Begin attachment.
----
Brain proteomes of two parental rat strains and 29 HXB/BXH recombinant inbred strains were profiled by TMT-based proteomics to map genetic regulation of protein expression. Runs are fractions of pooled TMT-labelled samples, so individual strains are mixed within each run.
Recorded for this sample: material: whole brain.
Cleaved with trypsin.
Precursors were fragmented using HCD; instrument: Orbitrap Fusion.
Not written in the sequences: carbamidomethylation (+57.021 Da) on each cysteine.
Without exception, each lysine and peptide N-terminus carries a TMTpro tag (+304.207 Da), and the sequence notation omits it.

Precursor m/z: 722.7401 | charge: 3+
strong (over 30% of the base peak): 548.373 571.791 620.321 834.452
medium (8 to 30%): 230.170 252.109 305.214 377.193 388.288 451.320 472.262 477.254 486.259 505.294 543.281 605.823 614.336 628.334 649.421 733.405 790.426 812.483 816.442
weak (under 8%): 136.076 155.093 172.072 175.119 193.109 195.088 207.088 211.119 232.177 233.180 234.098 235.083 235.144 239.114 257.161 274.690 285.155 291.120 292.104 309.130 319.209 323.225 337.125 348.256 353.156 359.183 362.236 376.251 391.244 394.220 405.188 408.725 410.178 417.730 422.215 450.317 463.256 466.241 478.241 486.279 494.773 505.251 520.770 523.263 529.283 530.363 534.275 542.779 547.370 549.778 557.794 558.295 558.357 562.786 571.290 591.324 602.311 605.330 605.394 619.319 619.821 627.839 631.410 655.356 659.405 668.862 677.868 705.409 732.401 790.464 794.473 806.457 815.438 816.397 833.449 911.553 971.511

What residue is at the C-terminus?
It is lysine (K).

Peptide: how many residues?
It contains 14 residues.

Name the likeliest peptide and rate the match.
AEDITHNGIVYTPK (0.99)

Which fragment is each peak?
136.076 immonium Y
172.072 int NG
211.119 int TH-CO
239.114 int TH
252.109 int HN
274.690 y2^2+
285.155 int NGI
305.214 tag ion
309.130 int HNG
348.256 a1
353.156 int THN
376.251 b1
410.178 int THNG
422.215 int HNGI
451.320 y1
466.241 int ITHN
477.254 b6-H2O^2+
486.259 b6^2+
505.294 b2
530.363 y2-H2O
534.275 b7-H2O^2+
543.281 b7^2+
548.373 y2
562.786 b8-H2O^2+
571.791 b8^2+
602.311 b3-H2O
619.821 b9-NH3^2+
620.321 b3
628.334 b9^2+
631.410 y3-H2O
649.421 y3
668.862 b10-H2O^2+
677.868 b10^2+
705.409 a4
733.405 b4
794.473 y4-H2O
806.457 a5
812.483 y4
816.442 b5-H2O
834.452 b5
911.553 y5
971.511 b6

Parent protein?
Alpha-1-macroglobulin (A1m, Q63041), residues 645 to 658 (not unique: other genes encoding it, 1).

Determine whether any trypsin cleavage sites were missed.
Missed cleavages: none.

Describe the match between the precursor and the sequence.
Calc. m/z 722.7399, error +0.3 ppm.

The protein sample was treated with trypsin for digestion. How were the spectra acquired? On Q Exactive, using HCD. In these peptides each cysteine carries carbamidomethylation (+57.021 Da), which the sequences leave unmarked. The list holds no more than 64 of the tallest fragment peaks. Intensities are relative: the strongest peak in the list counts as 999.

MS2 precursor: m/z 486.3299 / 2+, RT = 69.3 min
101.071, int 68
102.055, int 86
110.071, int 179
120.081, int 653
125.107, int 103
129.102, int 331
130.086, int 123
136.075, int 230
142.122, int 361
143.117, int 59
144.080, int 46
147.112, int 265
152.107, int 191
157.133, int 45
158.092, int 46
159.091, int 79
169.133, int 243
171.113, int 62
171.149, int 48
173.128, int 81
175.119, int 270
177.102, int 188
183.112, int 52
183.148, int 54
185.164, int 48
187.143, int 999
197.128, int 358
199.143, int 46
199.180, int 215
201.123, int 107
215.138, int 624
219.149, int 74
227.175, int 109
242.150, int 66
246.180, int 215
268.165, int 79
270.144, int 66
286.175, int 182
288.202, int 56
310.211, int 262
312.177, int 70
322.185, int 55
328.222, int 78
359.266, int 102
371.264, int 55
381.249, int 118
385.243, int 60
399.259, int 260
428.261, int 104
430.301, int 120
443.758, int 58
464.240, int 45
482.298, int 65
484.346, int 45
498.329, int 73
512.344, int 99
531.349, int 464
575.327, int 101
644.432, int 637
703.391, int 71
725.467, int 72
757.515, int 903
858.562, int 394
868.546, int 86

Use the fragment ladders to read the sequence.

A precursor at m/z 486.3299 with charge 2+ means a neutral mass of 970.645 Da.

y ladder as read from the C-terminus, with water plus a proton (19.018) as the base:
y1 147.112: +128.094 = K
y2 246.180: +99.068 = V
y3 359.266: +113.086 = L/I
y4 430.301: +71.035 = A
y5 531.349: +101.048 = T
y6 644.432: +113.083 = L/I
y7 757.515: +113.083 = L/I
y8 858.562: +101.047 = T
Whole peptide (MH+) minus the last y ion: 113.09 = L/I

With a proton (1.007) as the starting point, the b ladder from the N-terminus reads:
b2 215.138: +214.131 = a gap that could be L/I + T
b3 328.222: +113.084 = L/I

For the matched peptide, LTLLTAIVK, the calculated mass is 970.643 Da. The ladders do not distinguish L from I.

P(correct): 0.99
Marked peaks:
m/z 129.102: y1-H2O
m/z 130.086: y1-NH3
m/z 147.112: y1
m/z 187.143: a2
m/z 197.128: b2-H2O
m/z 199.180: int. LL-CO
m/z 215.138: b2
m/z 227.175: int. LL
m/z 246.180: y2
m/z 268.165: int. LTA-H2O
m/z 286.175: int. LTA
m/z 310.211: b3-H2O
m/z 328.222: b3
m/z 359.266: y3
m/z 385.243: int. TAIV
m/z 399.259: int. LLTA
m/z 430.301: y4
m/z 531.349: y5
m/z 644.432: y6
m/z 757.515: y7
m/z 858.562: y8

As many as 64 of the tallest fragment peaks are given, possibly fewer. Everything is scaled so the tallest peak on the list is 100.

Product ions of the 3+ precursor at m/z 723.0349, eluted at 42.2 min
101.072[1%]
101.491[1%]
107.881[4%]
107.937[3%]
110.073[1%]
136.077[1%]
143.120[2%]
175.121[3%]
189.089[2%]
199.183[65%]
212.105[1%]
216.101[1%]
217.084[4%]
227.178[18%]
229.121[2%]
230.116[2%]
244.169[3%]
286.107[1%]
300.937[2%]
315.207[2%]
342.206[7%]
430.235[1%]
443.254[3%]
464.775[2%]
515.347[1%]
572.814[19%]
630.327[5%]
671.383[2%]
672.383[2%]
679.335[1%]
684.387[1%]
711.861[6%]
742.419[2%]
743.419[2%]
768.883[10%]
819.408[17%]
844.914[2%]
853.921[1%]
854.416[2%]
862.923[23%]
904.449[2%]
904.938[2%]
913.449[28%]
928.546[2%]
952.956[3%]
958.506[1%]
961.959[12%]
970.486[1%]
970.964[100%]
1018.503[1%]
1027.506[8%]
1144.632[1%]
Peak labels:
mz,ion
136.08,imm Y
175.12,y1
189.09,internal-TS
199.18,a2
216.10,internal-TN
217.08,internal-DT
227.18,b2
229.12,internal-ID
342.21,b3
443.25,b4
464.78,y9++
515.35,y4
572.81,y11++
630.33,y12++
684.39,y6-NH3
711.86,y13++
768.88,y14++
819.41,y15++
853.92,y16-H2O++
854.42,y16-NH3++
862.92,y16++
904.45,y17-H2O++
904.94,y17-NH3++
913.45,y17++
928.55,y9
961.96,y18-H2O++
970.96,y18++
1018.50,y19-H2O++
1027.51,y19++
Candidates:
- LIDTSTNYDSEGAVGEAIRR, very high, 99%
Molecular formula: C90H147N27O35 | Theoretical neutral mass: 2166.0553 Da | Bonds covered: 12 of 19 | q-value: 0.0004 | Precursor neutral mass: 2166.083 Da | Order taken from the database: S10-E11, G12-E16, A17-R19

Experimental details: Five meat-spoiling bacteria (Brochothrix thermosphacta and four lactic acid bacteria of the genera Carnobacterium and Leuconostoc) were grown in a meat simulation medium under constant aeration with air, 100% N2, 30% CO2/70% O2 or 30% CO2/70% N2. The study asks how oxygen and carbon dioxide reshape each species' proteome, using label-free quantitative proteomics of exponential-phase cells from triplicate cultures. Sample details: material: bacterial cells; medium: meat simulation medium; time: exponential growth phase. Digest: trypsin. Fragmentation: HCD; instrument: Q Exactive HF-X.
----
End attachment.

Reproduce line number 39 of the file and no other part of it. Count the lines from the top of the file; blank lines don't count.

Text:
543.281 b7^2+